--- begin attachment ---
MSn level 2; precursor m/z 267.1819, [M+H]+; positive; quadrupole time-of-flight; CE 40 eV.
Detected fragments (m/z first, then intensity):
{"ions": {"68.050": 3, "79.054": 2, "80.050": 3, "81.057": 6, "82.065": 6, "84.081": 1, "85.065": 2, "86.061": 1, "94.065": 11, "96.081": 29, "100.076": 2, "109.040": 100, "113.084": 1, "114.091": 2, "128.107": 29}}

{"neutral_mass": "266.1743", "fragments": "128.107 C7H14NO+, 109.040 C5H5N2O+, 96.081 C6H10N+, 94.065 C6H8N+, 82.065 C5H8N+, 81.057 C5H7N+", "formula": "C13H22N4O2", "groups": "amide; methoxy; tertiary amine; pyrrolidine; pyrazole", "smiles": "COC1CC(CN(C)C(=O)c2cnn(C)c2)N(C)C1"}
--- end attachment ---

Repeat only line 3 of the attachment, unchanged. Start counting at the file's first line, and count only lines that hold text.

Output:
{"ions": {"68.050": 3, "79.054": 2, "80.050": 3, "81.057": 6, "82.065": 6, "84.081": 1, "85.065": 2, "86.061": 1, "94.065": 11, "96.081": 29, "100.076": 2, "109.040": 100, "113.084": 1, "114.091": 2, "128.107": 29}}